Arts & Entertainment
Director James Burrows and Actor Jason Bateman at The Wallis
Held at the Bram Goldsmith Theater at the Wallis Annenberg Center for the Performing Arts, the event was presented in conjunction with Writers Bloc. It was timed to coincide with the release of the new memoir, “Directed by James Burrows.”
On June 6, Hollywood industry legend, director and show creator James Burrows sat down for a chat with actor/ long-time friend Jason Bateman. Held at the Bram Goldsmith Theater at the Wallis Annenberg Center for the Performing Arts, the event was presented in conjunction with Writers Bloc. It was timed to coincide with the release of the new memoir, “Directed by James Burrows.”
Burrows’ name is associated with some of the most memorable — if not iconic — sitcoms in the history of television, including “The Bob Newhart Show,” “Taxi,” “Cheers,” “Frasier,” “Will & Grace,” “Friends,” and “Mike & Molly.” As Burrows noted, “Sam and Diane” (from “Cheers”) has become part of the comedic vernacular, needing no further explanation.
His remarkable career began with “The Mary Tyler Moore Show,” the result of a cheeky letter he wrote to Moore, an acquaintance, asking for a job on the show. The letter is reprinted in his memoir.
With the exception of 1997, Burrows was nominated for an Emmy every year from 1980 to 2005 and directed nearly 1,050 television episodes (he hit the 1,000 mark in 2015). Bateman revealed Burrows is alternately known as the “Laugh Doctor” or “Laugh Maker.”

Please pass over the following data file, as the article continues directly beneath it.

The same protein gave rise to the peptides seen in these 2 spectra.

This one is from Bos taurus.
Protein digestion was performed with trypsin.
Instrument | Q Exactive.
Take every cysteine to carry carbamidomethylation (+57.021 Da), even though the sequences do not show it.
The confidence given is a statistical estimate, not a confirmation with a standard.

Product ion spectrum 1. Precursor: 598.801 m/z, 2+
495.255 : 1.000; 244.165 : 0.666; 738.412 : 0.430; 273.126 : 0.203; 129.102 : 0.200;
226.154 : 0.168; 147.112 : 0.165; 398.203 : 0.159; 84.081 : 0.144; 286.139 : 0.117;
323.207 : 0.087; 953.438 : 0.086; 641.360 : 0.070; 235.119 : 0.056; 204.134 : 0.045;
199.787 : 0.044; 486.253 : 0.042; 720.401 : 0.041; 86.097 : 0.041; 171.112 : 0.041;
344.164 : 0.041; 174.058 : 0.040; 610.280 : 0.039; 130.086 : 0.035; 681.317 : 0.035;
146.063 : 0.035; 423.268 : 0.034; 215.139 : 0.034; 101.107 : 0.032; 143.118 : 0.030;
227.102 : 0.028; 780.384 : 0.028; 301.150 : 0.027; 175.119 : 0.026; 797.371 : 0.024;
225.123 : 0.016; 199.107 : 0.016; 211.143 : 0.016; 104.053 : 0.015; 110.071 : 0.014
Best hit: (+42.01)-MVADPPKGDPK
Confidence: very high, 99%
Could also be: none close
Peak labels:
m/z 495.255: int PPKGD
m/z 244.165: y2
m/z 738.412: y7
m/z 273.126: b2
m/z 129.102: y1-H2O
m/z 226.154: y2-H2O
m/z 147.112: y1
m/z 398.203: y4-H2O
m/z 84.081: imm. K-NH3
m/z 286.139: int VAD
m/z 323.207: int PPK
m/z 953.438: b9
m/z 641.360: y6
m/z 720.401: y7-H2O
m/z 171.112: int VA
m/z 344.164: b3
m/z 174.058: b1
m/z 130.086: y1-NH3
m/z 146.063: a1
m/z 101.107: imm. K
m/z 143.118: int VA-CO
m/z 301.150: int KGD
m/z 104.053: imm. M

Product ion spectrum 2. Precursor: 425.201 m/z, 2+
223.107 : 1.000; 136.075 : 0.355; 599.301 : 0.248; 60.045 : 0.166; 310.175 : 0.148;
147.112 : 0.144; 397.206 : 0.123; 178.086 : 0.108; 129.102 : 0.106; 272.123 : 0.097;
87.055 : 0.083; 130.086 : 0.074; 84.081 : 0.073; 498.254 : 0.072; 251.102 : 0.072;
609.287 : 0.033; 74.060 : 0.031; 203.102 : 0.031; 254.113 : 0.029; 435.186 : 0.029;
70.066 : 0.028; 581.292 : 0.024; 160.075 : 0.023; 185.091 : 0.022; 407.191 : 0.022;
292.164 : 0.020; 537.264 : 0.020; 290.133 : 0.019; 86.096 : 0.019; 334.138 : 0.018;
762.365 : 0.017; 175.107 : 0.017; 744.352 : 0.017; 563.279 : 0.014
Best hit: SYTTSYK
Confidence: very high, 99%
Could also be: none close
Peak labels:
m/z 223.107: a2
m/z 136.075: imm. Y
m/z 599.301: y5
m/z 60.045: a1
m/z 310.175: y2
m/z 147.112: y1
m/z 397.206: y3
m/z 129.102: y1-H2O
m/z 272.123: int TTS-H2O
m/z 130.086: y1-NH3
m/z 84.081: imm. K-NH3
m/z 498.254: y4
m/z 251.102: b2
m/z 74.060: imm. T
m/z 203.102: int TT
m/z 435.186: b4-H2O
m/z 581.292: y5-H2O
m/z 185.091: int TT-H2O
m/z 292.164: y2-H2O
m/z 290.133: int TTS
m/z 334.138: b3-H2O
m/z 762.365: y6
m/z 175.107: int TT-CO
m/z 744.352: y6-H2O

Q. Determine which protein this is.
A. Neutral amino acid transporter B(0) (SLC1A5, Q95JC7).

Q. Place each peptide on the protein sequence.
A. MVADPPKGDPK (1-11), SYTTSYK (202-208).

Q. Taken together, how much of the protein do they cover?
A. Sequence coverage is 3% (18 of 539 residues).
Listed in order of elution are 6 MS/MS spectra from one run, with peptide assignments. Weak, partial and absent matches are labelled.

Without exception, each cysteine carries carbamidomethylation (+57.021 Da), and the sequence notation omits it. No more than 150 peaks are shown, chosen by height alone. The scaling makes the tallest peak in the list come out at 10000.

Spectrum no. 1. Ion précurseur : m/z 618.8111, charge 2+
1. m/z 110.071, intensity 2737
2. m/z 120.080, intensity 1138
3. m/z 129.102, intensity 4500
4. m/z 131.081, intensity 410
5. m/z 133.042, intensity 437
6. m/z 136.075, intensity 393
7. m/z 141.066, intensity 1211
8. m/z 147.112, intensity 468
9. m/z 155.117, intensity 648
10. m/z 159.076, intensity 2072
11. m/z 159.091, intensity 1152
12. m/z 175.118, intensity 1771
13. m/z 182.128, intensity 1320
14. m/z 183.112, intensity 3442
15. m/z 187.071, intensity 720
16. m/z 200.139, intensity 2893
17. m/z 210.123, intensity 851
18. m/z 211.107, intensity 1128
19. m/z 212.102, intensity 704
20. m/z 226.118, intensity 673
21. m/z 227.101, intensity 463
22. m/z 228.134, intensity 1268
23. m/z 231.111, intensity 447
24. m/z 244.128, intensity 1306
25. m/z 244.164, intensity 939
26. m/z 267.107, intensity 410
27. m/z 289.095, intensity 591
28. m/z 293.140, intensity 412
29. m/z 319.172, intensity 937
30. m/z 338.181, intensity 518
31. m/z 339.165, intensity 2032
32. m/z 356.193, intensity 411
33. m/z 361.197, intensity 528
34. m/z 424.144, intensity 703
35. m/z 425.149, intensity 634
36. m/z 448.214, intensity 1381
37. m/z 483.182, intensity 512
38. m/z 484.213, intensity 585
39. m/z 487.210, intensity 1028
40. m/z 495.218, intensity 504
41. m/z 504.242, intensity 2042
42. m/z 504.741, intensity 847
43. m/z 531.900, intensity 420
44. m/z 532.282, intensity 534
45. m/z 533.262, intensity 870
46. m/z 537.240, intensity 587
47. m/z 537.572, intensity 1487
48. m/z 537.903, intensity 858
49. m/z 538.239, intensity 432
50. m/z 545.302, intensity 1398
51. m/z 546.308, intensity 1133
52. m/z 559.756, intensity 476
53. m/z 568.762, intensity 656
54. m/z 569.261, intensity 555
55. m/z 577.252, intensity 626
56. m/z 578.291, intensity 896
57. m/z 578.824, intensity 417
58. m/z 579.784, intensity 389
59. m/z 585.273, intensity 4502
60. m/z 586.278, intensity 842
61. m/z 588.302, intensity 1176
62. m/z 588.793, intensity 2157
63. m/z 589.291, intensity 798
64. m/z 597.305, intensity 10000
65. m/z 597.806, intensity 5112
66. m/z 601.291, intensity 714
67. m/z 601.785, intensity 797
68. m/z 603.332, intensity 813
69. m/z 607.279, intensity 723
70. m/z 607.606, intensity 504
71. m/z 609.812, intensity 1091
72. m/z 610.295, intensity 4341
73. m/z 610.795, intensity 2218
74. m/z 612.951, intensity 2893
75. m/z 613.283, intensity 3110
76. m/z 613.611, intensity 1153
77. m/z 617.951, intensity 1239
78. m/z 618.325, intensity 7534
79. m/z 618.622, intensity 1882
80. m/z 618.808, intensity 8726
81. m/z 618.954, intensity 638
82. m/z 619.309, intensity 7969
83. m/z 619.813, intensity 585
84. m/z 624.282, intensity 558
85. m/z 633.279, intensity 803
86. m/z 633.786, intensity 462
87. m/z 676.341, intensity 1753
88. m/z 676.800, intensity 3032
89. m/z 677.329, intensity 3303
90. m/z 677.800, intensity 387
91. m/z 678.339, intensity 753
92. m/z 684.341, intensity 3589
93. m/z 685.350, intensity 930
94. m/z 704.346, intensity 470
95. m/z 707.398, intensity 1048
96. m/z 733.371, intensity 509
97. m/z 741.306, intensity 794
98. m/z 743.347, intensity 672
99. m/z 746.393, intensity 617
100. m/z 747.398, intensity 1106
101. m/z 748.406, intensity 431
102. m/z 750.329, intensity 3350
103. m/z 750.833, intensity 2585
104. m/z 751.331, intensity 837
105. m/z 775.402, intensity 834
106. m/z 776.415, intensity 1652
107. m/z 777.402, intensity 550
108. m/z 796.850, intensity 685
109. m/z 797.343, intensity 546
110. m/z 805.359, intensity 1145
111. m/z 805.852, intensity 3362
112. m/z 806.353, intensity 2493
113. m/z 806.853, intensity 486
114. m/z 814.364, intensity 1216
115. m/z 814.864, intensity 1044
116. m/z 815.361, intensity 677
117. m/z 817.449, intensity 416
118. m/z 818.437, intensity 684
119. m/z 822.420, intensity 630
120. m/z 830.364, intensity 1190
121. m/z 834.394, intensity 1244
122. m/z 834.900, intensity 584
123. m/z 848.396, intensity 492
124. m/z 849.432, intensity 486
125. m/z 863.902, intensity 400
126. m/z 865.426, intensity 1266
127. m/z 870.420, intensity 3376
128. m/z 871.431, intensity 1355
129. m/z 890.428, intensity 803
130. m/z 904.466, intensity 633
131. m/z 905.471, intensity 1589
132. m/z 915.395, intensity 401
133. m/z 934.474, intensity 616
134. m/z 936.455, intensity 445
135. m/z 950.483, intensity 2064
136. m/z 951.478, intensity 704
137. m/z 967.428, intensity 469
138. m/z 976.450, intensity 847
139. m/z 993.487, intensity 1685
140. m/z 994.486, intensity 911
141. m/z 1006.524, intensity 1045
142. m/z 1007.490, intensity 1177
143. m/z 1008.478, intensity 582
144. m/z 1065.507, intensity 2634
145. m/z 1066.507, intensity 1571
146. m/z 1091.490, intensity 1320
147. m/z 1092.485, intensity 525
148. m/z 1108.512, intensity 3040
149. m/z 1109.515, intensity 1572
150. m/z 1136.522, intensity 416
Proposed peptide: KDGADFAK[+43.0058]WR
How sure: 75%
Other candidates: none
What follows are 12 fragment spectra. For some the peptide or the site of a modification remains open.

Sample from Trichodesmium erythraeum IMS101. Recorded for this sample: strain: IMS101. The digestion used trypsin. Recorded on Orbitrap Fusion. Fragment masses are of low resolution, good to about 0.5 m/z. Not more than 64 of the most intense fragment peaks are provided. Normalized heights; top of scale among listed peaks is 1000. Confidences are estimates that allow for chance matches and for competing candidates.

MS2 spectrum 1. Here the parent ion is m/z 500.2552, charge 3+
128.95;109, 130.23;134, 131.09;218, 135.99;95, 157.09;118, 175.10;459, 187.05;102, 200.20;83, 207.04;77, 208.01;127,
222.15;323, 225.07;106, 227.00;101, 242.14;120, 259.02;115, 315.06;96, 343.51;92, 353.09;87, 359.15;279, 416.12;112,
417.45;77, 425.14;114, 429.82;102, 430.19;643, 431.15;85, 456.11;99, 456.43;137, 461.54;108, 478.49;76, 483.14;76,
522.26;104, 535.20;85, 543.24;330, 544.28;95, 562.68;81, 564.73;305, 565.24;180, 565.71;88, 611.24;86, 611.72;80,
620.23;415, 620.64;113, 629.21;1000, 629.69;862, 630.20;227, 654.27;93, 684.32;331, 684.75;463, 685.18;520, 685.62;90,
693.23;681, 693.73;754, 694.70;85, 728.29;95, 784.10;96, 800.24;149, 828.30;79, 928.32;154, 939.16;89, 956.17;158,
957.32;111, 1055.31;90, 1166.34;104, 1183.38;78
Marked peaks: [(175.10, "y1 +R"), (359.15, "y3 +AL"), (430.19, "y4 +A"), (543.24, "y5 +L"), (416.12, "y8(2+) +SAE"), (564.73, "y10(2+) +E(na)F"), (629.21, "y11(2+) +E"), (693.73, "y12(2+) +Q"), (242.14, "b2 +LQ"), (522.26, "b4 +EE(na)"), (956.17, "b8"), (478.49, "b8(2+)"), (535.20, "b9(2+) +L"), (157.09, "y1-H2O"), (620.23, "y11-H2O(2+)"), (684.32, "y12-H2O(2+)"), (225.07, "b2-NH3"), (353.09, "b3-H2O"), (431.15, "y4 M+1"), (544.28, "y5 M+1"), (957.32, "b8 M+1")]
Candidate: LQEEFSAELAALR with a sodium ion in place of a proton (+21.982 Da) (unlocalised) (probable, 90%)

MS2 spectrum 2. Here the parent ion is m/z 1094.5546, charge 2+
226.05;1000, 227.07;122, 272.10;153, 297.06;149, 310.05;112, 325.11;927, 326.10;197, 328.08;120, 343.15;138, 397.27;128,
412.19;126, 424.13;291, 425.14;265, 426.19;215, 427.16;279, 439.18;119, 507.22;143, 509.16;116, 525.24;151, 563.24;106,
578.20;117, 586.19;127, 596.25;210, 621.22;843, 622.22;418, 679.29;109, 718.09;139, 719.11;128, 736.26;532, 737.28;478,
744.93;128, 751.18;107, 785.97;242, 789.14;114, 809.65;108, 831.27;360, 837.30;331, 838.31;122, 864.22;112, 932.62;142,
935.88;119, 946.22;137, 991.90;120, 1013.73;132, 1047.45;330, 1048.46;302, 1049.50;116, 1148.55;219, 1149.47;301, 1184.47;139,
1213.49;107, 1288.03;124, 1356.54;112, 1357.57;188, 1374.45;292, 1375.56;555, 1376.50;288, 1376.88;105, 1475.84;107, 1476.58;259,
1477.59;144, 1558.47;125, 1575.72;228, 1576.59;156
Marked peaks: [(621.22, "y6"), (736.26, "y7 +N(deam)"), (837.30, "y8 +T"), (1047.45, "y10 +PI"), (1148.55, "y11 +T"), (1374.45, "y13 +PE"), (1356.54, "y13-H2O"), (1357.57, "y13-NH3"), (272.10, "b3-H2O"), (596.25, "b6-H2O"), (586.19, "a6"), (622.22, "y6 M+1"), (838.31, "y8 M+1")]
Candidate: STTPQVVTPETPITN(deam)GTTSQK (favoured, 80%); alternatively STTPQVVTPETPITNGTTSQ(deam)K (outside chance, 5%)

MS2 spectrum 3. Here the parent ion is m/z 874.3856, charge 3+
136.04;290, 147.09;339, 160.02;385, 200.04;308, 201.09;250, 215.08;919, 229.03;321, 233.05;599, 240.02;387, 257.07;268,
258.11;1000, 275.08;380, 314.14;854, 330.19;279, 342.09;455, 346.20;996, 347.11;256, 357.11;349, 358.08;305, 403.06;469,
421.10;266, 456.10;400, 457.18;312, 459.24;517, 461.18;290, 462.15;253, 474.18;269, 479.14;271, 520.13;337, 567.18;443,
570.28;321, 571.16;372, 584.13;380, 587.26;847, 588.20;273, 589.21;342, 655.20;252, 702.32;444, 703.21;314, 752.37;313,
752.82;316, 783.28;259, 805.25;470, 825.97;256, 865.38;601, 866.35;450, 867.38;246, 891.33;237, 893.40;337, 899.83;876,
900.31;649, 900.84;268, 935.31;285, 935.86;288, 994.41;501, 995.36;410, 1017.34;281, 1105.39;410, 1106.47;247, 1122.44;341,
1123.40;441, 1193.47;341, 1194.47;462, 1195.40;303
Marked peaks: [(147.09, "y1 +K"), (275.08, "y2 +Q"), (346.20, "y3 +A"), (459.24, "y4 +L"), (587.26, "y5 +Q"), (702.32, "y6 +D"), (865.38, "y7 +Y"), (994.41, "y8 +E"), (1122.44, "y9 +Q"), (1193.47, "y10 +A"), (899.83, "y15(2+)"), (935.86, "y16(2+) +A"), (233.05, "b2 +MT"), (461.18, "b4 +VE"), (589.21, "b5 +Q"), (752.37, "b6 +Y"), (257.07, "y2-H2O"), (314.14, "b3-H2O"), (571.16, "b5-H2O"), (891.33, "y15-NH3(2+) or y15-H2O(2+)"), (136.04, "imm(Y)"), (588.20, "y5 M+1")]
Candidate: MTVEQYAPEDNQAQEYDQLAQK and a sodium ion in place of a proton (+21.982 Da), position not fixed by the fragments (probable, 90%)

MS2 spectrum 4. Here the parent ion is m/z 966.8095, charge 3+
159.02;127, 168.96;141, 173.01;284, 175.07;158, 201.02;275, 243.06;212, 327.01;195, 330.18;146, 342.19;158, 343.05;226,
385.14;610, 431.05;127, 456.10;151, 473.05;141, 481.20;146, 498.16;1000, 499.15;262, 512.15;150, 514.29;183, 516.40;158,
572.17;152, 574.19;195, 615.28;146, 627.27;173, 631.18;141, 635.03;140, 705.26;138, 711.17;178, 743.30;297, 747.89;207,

Burrows is known for fostering a harmonious set, not easy to do in an industry known for egos that need salving. Bateman praised Burrows’ ability to create “an ecosystem that lends itself to a trust that permeates the set.” He noted fondly that he met Burrows when he was 15, adding that he’s currently 53, and cited the director as his “fourth favorite person in the world,” following his wife of 21 years, Amanda Anka, and his two children.
In the audience at The Wallis were writers as well as actor Sean Hayes, whom Bateman frequently referenced.
Burrows is the father of four women “all of whom are employed.” He added they’re “Beverly Hills girls, they all grew up here.” Nepotism, both Burrows and Bateman acknowledged, is pervasive in entertainment. Bateman’s father Kent is a movie producer and director who managed his son’s career for 20 years. Burrows’ was Tony award-winning humorist, writer and director Abe Burrows, winner of two Pulitzers. “My father opened the door,” said Burrows, “and when I [went in it] I was ready [in my mid 30s]. Make sure you are ready; a second opportunity is nearly impossible.”
When asked if there was a series he wished he had worked on, Burrows said “‘Curb Your Enthusiasm.’ It makes me laugh so hard and always surprises me; 90% of humor is the element of surprise.”